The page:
Now, despite the harsh rhetoric, the woman doesn’t push back. She doesn’t storm away offended. She doesn’t cancel Jesus or vilify him. Rather, she has one goal. She has laser focus on her reason for being there, and she will not be dissuaded. She responds to our Lord, “Please, Lord, for even the dogs eat the scraps that fall from the table of their masters.”

In other words: “Lord, I call you, Lord, because I acknowledge you as my master. I call you Son of David, because I want to belong to your people and be received into your culture, because my gods and my people cannot deliver my daughter from the power of a demon. Lord, I don’t seek to usurp the place of the Jews. I seek to take nothing away from your children. Even if I and my people are no more than dogs to you, remember that even dogs have a place at their masters’ table. I simply ask to eat what amounts to more than scraps from your bountiful excess. This is a very small thing that I ask of you, which costs you nothing. It’s a paltry favor I ask of you, and I have faith you can do this.”

Time and again, Jesus failed to encounter faith from his own people. But there are times when the faith of sinners, tax-collectors, and non-Jews surprises him greatly and moves his heart. The centurion who entreats him to heal his servant is another example of this. Today, we recognize this Canaanite woman as among their ranks.

When she insists to be in a relationship with Jesus—to have a place at his table no matter what, God makes an exception to his own plan of salvation and grants the Canaanite woman her desire.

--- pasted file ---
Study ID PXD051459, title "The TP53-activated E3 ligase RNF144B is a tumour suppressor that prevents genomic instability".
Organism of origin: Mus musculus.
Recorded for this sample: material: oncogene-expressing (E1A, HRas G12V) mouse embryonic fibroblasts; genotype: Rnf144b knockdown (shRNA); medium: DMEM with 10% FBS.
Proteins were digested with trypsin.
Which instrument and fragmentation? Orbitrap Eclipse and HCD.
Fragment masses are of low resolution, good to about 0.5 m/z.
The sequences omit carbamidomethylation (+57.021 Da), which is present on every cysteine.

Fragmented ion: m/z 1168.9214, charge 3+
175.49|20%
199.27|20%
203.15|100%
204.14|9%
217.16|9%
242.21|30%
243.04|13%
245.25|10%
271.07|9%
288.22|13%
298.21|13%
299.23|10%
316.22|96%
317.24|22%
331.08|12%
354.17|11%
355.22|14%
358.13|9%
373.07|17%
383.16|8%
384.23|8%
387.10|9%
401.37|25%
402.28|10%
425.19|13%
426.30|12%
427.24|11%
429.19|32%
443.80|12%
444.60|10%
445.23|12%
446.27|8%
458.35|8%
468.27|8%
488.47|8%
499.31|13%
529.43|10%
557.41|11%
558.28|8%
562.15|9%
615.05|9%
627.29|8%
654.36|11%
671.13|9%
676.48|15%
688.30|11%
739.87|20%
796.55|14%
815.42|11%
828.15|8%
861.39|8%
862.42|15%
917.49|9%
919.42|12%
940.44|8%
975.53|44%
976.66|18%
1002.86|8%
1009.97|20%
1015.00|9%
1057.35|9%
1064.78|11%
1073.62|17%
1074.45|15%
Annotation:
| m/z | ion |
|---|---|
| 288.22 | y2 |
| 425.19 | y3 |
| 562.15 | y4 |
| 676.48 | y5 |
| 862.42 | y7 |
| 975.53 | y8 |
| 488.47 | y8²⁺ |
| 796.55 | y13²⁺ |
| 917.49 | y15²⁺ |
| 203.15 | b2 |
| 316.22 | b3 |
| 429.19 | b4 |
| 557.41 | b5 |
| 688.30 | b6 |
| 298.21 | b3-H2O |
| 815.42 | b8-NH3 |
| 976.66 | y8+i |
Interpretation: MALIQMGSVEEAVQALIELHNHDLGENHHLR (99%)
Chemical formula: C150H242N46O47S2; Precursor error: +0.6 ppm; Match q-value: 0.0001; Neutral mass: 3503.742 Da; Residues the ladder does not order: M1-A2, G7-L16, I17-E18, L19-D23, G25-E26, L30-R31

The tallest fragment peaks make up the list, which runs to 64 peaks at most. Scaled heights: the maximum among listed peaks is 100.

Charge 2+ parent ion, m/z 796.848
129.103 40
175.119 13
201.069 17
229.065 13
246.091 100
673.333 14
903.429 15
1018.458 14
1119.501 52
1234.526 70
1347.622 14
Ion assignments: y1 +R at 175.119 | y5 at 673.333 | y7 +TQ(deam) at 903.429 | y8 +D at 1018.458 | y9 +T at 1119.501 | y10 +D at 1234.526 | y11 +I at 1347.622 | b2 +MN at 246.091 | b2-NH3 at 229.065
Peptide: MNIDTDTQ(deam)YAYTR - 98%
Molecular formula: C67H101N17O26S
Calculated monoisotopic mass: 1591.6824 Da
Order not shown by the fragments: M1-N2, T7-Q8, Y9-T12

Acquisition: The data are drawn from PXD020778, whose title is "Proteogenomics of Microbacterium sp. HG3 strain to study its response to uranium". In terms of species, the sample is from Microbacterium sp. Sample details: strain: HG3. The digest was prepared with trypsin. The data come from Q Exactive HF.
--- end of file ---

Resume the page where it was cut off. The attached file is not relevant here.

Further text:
God had always planned to integrate all nations and peoples into his holy people, as prophesied by Simeon: “…My own eyes have seen the salvation which you have prepared in the sight of every people: A light to reveal you to all the nations, and the glory of your people, Israel” (cf. Lk. 2:30-32), a prophecy proclaimed by other prophets.

Our Lord himself would say to the Samaritan woman: “The hour is coming when neither on this mountain nor in Jerusalem will you worship the Father… but… true worshippers will worship the Father in spirit and truth…” and to the Pharisees, “I have other sheep, that are not of this fold; I must bring them also, and they will heed my voice. So there shall be one flock, one shepherd” (cf. Jn. 10:16). Decades later, Saint Paul would dedicate his entire ministry to the gentiles, as we hear about in our second reading today. Thank goodness, because you and I are among the gentiles; presumably, none of us were Jewish before becoming Christian.

The Father always intended to reunite the lost sons of Adam and the daughters of Eve through his Son, but he integrates this Canaanite into his flock prematurely, ahead of his universal plan of salvation.

The woman in our gospel today gives us an example of how we ought to pray to our Lord when we greatly desire something. We’re called to seek the Lord, as she sought out Jesus. “Seek and you will find,” says the Lord. “Knock, and it will be opened to you,” (cf. Mt. 7:7). We’re called to entreat the Lord into relationship from a place of faith, not out of a sense of entitlement. Finally, when challenged in prayer, we’re called to remember that nothing is beyond God’s power, and our greatest hopes are no more than the tiniest of concessions that costs our Lord nothing. God bless you.

The Canaanite Woman asks for healing for her Daughter, by Juan de Flandes, c. 1500, oil on panel, Royal Palace of Madrid, Spain [Public Domain]